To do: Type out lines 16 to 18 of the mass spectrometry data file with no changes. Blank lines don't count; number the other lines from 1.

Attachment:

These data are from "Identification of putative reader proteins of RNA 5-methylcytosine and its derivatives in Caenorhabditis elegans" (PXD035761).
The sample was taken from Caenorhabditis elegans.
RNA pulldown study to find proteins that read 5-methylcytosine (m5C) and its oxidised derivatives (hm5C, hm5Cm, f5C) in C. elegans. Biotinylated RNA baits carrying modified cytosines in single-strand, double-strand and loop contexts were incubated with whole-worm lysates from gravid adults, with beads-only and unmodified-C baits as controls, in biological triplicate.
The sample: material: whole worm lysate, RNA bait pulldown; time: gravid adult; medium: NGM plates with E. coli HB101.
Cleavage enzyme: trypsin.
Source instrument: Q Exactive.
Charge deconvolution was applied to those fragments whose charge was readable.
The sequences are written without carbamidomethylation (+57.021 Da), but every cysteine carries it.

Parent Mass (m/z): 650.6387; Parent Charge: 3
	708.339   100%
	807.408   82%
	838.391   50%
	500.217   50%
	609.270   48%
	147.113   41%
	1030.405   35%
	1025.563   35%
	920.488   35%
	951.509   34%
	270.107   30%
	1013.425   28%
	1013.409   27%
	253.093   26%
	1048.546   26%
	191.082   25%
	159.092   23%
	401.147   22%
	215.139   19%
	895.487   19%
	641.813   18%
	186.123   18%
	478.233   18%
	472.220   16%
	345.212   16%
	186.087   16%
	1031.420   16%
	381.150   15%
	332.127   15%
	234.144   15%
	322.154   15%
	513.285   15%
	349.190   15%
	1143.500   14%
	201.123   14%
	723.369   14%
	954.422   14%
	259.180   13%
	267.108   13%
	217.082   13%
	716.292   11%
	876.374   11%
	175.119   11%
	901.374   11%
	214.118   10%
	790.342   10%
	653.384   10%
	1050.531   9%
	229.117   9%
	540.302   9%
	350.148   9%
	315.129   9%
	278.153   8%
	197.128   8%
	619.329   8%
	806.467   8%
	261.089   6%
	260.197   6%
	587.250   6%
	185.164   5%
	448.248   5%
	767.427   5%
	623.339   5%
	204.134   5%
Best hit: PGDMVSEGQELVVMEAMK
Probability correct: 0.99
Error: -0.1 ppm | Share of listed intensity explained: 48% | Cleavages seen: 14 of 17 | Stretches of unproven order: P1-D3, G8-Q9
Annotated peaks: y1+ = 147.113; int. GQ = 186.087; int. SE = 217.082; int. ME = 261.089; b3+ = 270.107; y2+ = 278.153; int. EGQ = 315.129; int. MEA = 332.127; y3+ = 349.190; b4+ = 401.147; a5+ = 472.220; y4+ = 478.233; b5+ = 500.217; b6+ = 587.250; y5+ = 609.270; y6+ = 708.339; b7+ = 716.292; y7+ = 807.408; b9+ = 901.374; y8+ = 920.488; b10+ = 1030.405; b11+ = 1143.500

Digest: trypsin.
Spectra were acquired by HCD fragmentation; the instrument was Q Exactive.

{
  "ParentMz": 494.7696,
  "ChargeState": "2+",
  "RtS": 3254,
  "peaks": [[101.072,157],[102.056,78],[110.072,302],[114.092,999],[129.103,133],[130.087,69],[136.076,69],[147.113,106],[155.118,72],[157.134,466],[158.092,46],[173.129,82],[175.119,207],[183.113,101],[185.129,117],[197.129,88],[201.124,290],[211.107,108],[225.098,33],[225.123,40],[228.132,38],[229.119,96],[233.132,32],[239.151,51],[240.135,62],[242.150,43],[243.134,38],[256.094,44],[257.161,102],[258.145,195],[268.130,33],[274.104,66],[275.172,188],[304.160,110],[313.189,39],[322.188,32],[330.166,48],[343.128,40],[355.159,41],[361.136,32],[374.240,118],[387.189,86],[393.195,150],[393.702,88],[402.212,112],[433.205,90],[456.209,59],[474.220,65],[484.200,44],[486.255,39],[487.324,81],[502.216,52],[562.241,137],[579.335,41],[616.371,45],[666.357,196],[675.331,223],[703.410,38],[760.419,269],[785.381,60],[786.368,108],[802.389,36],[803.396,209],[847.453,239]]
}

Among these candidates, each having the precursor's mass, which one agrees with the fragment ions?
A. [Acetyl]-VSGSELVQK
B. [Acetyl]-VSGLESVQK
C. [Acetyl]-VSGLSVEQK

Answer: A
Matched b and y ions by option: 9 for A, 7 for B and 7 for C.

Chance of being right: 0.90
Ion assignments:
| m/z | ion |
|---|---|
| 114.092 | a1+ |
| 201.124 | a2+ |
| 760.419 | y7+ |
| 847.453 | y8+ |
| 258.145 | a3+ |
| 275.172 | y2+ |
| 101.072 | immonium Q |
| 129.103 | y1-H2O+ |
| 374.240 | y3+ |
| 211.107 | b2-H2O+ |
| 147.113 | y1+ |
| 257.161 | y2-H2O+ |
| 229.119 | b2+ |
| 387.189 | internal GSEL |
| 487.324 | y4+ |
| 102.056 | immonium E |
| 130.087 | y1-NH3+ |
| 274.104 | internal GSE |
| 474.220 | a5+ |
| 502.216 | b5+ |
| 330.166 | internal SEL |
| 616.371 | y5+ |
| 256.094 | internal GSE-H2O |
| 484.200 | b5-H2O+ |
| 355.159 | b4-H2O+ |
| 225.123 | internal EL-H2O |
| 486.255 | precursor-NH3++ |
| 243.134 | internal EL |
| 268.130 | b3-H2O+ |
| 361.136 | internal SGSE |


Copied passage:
	1030.405   35%
	1025.563   35%
	920.488   35%